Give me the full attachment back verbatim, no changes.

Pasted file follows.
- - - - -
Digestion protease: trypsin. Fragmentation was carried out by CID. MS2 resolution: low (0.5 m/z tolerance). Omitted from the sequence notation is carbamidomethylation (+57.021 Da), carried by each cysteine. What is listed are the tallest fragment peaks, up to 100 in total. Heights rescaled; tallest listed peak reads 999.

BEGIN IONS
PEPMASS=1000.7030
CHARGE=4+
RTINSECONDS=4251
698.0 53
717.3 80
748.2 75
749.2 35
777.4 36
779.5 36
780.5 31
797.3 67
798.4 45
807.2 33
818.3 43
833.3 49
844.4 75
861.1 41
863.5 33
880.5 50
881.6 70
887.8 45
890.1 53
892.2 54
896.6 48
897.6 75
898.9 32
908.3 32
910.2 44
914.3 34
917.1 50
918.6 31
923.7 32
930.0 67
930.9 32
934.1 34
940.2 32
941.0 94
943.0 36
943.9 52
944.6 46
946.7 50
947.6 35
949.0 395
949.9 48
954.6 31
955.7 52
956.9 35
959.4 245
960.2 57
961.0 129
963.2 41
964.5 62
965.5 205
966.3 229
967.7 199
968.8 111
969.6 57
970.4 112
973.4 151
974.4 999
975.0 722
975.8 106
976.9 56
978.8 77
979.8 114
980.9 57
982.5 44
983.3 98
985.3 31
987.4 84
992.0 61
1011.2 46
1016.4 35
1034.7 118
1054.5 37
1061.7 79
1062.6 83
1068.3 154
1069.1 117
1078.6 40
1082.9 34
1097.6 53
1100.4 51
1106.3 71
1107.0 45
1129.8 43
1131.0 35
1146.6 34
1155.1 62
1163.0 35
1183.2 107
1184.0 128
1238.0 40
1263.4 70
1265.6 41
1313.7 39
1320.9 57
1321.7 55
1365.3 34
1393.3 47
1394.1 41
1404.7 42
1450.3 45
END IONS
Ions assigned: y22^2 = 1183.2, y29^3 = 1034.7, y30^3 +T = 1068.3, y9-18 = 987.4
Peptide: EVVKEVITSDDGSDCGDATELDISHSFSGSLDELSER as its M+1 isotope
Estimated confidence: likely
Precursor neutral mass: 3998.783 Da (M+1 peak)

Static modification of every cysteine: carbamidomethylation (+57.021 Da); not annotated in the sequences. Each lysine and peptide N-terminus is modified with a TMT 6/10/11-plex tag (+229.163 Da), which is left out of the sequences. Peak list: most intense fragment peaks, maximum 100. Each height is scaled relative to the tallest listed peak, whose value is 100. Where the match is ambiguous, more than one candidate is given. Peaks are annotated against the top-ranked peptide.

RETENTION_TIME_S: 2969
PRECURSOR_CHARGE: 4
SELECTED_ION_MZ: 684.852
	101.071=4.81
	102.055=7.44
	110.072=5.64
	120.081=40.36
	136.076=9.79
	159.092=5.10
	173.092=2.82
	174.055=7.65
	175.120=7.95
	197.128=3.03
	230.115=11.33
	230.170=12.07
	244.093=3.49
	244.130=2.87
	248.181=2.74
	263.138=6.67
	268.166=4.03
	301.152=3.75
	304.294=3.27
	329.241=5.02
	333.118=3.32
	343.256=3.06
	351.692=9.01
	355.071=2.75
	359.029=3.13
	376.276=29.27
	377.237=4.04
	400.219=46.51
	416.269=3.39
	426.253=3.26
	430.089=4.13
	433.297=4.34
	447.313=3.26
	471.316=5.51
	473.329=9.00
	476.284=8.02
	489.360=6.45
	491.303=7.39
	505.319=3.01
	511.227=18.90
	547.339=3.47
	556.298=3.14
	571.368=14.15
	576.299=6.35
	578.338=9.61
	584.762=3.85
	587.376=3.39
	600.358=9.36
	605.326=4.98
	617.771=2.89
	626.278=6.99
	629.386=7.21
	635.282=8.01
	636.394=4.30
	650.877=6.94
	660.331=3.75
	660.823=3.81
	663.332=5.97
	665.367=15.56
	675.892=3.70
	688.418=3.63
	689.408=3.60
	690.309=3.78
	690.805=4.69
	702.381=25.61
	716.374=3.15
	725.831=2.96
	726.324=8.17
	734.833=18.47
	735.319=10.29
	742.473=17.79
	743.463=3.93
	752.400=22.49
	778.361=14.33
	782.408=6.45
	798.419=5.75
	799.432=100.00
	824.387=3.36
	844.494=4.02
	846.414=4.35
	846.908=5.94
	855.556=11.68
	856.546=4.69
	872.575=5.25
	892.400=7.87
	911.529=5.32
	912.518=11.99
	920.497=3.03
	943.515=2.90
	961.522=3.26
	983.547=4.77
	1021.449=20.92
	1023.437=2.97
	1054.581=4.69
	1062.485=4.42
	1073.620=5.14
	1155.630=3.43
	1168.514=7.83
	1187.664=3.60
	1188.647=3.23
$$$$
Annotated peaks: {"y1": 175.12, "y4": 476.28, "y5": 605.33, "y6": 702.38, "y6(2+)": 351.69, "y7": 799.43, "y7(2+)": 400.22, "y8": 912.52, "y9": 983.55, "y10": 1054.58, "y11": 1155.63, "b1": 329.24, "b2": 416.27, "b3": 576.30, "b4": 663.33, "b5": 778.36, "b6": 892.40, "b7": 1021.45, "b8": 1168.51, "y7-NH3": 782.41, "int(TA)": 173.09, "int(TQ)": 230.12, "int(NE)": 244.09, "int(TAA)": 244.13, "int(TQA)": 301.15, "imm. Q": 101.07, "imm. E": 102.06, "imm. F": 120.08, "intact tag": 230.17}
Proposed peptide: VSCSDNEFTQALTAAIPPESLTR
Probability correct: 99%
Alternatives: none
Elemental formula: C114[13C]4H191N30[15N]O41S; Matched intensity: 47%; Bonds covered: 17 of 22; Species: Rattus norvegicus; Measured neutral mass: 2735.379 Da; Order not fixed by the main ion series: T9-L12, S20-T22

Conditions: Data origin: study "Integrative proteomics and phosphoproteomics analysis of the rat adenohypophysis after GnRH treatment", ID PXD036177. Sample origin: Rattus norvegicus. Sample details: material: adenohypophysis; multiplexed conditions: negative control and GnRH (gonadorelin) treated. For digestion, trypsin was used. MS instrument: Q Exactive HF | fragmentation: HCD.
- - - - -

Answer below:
Digestion protease: trypsin. Fragmentation was carried out by CID. MS2 resolution: low (0.5 m/z tolerance). Omitted from the sequence notation is carbamidomethylation (+57.021 Da), carried by each cysteine. What is listed are the tallest fragment peaks, up to 100 in total. Heights rescaled; tallest listed peak reads 999.

BEGIN IONS
PEPMASS=1000.7030
CHARGE=4+
RTINSECONDS=4251
698.0 53
717.3 80
748.2 75
749.2 35
777.4 36
779.5 36
780.5 31
797.3 67
798.4 45
807.2 33
818.3 43
833.3 49
844.4 75
861.1 41
863.5 33
880.5 50
881.6 70
887.8 45
890.1 53
892.2 54
896.6 48
897.6 75
898.9 32
908.3 32
910.2 44
914.3 34
917.1 50
918.6 31
923.7 32
930.0 67
930.9 32
934.1 34
940.2 32
941.0 94
943.0 36
943.9 52
944.6 46
946.7 50
947.6 35
949.0 395
949.9 48
954.6 31
955.7 52
956.9 35
959.4 245
960.2 57
961.0 129
963.2 41
964.5 62
965.5 205
966.3 229
967.7 199
968.8 111
969.6 57
970.4 112
973.4 151
974.4 999
975.0 722
975.8 106
976.9 56
978.8 77
979.8 114
980.9 57
982.5 44
983.3 98
985.3 31
987.4 84
992.0 61
1011.2 46
1016.4 35
1034.7 118
1054.5 37
1061.7 79
1062.6 83
1068.3 154
1069.1 117
1078.6 40
1082.9 34
1097.6 53
1100.4 51
1106.3 71
1107.0 45
1129.8 43
1131.0 35
1146.6 34
1155.1 62
1163.0 35
1183.2 107
1184.0 128
1238.0 40
1263.4 70
1265.6 41
1313.7 39
1320.9 57
1321.7 55
1365.3 34
1393.3 47
1394.1 41
1404.7 42
1450.3 45
END IONS
Ions assigned: y22^2 = 1183.2, y29^3 = 1034.7, y30^3 +T = 1068.3, y9-18 = 987.4
Peptide: EVVKEVITSDDGSDCGDATELDISHSFSGSLDELSER as its M+1 isotope
Estimated confidence: likely
Precursor neutral mass: 3998.783 Da (M+1 peak)

Static modification of every cysteine: carbamidomethylation (+57.021 Da); not annotated in the sequences. Each lysine and peptide N-terminus is modified with a TMT 6/10/11-plex tag (+229.163 Da), which is left out of the sequences. Peak list: most intense fragment peaks, maximum 100. Each height is scaled relative to the tallest listed peak, whose value is 100. Where the match is ambiguous, more than one candidate is given. Peaks are annotated against the top-ranked peptide.

RETENTION_TIME_S: 2969
PRECURSOR_CHARGE: 4
SELECTED_ION_MZ: 684.852
	101.071=4.81
	102.055=7.44
	110.072=5.64
	120.081=40.36
	136.076=9.79
	159.092=5.10
	173.092=2.82
	174.055=7.65
	175.120=7.95
	197.128=3.03
	230.115=11.33
	230.170=12.07
	244.093=3.49
	244.130=2.87
	248.181=2.74
	263.138=6.67
	268.166=4.03
	301.152=3.75
	304.294=3.27
	329.241=5.02
	333.118=3.32
	343.256=3.06
	351.692=9.01
	355.071=2.75
	359.029=3.13
	376.276=29.27
	377.237=4.04
	400.219=46.51
	416.269=3.39
	426.253=3.26
	430.089=4.13
	433.297=4.34
	447.313=3.26
	471.316=5.51
	473.329=9.00
	476.284=8.02
	489.360=6.45
	491.303=7.39
	505.319=3.01
	511.227=18.90
	547.339=3.47
	556.298=3.14
	571.368=14.15
	576.299=6.35
	578.338=9.61
	584.762=3.85
	587.376=3.39
	600.358=9.36
	605.326=4.98
	617.771=2.89
	626.278=6.99
	629.386=7.21
	635.282=8.01
	636.394=4.30
	650.877=6.94
	660.331=3.75
	660.823=3.81
	663.332=5.97
	665.367=15.56
	675.892=3.70
	688.418=3.63
	689.408=3.60
	690.309=3.78
	690.805=4.69
	702.381=25.61
	716.374=3.15
	725.831=2.96
	726.324=8.17
	734.833=18.47
	735.319=10.29
	742.473=17.79
	743.463=3.93
	752.400=22.49
	778.361=14.33
	782.408=6.45
	798.419=5.75
	799.432=100.00
	824.387=3.36
	844.494=4.02
	846.414=4.35
	846.908=5.94
	855.556=11.68
	856.546=4.69
	872.575=5.25
	892.400=7.87
	911.529=5.32
	912.518=11.99
	920.497=3.03
	943.515=2.90
	961.522=3.26
	983.547=4.77
	1021.449=20.92
	1023.437=2.97
	1054.581=4.69
	1062.485=4.42
	1073.620=5.14
	1155.630=3.43
	1168.514=7.83
	1187.664=3.60
	1188.647=3.23
$$$$
Annotated peaks: {"y1": 175.12, "y4": 476.28, "y5": 605.33, "y6": 702.38, "y6(2+)": 351.69, "y7": 799.43, "y7(2+)": 400.22, "y8": 912.52, "y9": 983.55, "y10": 1054.58, "y11": 1155.63, "b1": 329.24, "b2": 416.27, "b3": 576.30, "b4": 663.33, "b5": 778.36, "b6": 892.40, "b7": 1021.45, "b8": 1168.51, "y7-NH3": 782.41, "int(TA)": 173.09, "int(TQ)": 230.12, "int(NE)": 244.09, "int(TAA)": 244.13, "int(TQA)": 301.15, "imm. Q": 101.07, "imm. E": 102.06, "imm. F": 120.08, "intact tag": 230.17}
Proposed peptide: VSCSDNEFTQALTAAIPPESLTR
Probability correct: 99%
Alternatives: none
Elemental formula: C114[13C]4H191N30[15N]O41S; Matched intensity: 47%; Bonds covered: 17 of 22; Species: Rattus norvegicus; Measured neutral mass: 2735.379 Da; Order not fixed by the main ion series: T9-L12, S20-T22

Conditions: Data origin: study "Integrative proteomics and phosphoproteomics analysis of the rat adenohypophysis after GnRH treatment", ID PXD036177. Sample origin: Rattus norvegicus. Sample details: material: adenohypophysis; multiplexed conditions: negative control and GnRH (gonadorelin) treated. For digestion, trypsin was used. MS instrument: Q Exactive HF | fragmentation: HCD.